IN THE UNITED STATES DISTRICT COURT FOR THE WESTERN DISTRICT OF PENNSYLVANIA
September 7, 2012
ERIE INSURANCE EXCHANGE, PLAINTIFF,
SCOTTSDALE INSURANCE COMPANY,
The opinion of the court was delivered by: McVerry, J.
MEMORANDUM OPINION AND ORDER OF COURT
Pending before the Court is the MOTION FOR SUMMARY JUDGMENT OF DEFENDANT SCOTTSDALE INSURANCE COMPANY, filed at Doc. No. 30, a concise statement of material facts (Doc. No.31), an appendix to the concise statement of material facts (Doc. No. 32), and a brief in support of its motion for summary judgment (Doc. No. 33). Also pending before the Court is PLAINTIFF'S AMENDED MOTION FOR SUMMARY JUDGEMNT, filed at Doc. No. 36. In support of its amended motion for summary judgment, Plaintiff has also filed a concise statement of material facts with attached exhibits (Doc. No. 37), and a brief in support of its amended motion (Doc. No. 38). Both parties have also responded to their opponent's respective motions for summary judgment with briefs in opposition (Plaintiff's brief filed at Doc. No. 40, and Defendant's brief filed at Doc. No. 41), as well as responsive concise statements of material fact (Plaintiff's responsive statement at Doc. No. 39, and Defendant's responsive statement at 42). The issues have been fully presented and briefed, and are now ripe for disposition.
On or about March 2, 2011, Plaintiff, Erie Insurance Exchange ("Erie"), initiated an action for Declaratory Judgment against Defendant, Scottsdale Insurance Company, via a Complaint filed in the Court of Common Pleas of Allegheny County Pennsylvania, docketed at Case No. GD-11-003925. See Doc. No. 1, Notice of Removal, at Ex. A ("Complaint"). Generally speaking, the civil action arises from insurance coverage claims made by Kyrk A. Pyros under insurance policies issued to him for defense and indemnification relative to two civil action complaints that had been filed against him which alleged discriminatory housing actions and practices in the George Washington Hotel (the "Hotel"), a residential building located in Washington, PA.*fn1 The Hotel is owned and operated by The George Washington, L.P. ("Washington, L.P.") and is managed by PyRsquared Group, Inc. ("PyRsquared"). According to the two discrimination complaints, Kyrk A. Pyros is the general partner of Washington, L.P., and is also the owner and/or principal officer and agent of PyRsquared Group, Inc. and PyRsquared Management Company, Inc. In a nutshell, Plaintiff Erie seeks an award ordering Defendant Scottsdale to reimburse it for all sums expended by Erie for the defense and indemnification of Mr. Pyros in those two civil actions.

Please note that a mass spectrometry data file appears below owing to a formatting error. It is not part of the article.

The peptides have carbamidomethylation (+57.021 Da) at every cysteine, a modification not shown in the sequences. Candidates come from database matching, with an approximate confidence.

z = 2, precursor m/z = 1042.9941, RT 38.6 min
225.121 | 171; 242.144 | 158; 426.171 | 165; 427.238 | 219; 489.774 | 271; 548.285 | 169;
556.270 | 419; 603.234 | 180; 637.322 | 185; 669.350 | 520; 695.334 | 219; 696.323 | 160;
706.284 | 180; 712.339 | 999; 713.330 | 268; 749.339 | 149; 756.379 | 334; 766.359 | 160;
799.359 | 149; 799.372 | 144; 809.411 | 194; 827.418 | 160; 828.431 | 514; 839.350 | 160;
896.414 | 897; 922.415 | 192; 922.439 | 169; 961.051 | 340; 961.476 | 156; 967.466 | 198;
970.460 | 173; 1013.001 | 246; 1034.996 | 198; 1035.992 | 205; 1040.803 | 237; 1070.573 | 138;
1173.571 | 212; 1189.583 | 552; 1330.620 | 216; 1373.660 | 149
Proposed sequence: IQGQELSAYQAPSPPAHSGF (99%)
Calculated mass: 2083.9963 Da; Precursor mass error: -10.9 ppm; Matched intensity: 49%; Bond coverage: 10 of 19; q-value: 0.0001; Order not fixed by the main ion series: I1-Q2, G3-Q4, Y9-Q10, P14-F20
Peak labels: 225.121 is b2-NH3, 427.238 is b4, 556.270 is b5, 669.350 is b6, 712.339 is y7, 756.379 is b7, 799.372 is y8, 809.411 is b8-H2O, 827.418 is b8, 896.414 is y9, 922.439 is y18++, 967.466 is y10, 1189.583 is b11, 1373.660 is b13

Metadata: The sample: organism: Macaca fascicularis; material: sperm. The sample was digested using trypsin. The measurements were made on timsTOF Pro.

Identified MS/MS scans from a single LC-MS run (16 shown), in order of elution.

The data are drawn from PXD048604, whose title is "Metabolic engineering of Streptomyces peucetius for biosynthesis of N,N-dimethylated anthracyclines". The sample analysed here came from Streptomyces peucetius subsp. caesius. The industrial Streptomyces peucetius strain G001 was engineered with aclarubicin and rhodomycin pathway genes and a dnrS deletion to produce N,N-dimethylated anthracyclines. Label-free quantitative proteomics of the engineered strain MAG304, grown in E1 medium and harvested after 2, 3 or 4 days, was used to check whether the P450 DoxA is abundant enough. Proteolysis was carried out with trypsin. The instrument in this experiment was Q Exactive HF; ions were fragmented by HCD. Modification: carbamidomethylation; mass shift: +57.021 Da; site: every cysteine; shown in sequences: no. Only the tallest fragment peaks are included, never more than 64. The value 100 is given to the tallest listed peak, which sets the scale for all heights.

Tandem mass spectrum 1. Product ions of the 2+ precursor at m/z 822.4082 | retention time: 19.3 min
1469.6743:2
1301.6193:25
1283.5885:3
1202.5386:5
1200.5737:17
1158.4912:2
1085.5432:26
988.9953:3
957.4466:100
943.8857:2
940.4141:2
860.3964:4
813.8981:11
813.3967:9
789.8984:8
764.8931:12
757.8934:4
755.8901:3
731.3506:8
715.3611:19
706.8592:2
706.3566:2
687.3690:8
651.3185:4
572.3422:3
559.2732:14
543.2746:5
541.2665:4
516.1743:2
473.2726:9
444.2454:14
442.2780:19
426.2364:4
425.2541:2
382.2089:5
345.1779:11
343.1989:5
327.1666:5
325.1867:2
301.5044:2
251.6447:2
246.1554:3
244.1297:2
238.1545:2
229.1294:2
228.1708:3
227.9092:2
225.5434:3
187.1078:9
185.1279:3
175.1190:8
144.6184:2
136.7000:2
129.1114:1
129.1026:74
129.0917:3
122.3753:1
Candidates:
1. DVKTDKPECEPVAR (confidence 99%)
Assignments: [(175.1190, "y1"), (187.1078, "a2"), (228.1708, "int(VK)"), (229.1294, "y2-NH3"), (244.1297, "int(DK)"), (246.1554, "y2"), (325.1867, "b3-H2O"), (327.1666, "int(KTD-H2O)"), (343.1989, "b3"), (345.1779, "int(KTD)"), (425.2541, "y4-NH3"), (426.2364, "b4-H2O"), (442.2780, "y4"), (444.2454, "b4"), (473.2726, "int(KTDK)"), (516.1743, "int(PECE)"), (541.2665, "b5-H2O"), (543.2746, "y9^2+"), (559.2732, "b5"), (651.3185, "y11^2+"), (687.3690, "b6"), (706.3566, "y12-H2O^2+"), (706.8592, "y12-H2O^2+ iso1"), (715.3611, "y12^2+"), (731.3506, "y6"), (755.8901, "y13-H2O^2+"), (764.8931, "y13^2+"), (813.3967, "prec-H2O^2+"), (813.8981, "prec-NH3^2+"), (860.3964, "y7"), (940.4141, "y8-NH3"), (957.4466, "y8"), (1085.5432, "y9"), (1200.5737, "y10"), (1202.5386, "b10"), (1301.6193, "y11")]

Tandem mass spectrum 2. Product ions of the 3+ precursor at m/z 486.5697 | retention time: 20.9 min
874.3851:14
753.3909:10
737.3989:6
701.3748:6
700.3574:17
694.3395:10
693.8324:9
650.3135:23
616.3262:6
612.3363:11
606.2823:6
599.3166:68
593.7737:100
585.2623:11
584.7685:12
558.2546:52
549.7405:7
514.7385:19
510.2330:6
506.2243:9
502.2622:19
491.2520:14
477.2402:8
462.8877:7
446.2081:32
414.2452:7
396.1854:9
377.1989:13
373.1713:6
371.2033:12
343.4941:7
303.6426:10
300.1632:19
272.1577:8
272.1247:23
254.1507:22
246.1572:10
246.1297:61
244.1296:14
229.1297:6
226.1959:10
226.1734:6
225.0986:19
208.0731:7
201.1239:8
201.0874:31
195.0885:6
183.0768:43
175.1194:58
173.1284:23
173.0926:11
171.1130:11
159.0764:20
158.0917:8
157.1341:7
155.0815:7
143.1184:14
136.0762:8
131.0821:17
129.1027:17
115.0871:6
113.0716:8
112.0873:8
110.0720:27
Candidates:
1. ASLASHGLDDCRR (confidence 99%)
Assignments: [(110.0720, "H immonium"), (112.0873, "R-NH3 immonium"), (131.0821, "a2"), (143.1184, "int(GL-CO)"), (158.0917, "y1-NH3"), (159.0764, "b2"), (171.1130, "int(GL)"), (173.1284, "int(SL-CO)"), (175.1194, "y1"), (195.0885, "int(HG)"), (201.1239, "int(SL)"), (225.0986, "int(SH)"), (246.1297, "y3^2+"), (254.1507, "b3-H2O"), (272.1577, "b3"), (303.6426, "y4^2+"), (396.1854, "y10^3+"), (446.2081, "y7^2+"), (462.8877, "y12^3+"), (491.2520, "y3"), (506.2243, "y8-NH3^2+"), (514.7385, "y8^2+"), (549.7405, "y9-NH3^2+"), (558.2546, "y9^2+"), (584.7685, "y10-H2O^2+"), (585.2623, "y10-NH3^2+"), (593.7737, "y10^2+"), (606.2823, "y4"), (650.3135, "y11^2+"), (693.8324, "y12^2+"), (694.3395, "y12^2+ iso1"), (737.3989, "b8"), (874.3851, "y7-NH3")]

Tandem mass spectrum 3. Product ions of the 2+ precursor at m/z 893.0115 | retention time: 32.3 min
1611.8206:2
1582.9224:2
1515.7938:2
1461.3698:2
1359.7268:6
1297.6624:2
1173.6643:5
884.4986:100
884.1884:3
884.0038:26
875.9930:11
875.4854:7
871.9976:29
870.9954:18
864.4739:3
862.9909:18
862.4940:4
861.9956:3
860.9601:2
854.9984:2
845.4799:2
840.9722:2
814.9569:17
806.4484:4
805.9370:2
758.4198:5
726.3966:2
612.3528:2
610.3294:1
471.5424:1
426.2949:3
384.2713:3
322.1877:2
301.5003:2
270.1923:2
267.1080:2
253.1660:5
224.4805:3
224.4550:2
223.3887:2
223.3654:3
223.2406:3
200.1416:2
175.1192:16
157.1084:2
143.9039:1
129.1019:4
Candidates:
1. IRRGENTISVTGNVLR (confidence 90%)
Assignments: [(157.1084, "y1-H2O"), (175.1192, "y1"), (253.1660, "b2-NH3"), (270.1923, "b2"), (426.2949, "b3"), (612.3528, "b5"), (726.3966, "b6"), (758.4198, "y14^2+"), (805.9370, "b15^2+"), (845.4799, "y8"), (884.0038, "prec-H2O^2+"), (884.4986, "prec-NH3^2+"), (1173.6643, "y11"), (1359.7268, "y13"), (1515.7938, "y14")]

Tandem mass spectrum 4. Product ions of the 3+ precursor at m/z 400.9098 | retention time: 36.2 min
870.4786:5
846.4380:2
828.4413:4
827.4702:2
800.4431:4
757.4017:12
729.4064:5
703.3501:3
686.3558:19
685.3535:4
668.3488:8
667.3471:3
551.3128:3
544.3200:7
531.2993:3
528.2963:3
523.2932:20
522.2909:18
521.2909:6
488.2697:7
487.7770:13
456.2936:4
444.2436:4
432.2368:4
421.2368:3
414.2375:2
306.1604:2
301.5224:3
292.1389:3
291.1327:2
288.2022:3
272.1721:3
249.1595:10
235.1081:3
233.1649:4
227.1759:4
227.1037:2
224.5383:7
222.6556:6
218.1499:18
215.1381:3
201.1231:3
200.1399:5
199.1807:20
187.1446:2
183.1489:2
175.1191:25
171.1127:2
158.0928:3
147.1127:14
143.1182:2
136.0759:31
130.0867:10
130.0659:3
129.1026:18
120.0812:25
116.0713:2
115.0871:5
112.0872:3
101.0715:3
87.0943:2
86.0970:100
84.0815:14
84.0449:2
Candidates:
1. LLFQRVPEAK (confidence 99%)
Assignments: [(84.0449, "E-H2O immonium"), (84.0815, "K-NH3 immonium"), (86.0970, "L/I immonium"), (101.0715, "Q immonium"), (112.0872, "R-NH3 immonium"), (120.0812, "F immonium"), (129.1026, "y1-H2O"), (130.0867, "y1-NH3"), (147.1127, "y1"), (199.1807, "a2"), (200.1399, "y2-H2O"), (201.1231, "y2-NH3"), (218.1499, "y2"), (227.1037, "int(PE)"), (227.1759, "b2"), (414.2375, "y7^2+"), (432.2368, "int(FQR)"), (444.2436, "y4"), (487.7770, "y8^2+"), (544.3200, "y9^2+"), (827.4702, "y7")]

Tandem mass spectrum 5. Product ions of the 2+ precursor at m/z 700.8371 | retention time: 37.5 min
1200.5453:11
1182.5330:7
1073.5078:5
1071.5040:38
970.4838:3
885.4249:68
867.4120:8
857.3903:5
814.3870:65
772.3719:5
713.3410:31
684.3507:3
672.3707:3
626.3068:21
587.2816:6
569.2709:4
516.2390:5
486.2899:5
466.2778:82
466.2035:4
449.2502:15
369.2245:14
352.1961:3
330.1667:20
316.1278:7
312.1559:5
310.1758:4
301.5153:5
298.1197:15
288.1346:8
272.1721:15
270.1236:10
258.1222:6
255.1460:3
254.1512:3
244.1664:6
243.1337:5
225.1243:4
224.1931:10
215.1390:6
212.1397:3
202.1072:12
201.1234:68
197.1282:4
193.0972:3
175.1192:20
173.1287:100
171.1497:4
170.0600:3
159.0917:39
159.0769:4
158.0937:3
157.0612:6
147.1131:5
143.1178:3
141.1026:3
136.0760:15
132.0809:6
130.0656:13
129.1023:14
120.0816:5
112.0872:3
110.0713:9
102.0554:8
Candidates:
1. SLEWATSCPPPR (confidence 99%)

Defendant removed the action to this Court, and subsequently answered on April 15, 2011, see Doc. Nos. 1 & 7, and a period of discovery commenced. After discovery concluded, both parties moved for summary judgment. Before the Court are the parties' cross-motions for summary judgment on the claims for declaratory relief. For the reasons stated herein, the Court will grant summary judgment in favor of Defendant Scottsdale.
Standard of Review
Summary judgment must be granted when "the movant shows that there is no genuine dispute as to any material fact and the movant is entitled to judgment as a matter of law."
Fed.R.Civ.P. 56(a). The movant must identify those portions of the record which demonstrate the absence of a genuine issue of material fact. See Celotex Corp. v. Catrett, 477 U.S. 317, 322, 106 S.Ct. 2548, 91 L.Ed.2d 265 (1986). To withstand summary judgment, the non-movant must show a genuine dispute of material fact by "citing to particular parts of materials in the record, including depositions, documents, electronically stored information, affidavits or declarations, stipulations (including those made for purposes of the motion only), admissions, interrogatory answers, or other materials." Fed.R.Civ.P. 56(c)(1)(A); Matsushita Elec. Indus. Co. v. Zenith Radio Corp., 475 U.S. 574, 586--87, 106 S.Ct. 1348, 89 L.Ed.2d 538 (1986). A dispute is "genuine" only if "there is sufficient evidence favoring the nonmoving party for a jury to return a verdict for that party." Anderson v. Liberty Lobby, Inc., 477 U.S. 242, 249, 106 S.Ct. 2505, 91 L.Ed.2d 202 (1986).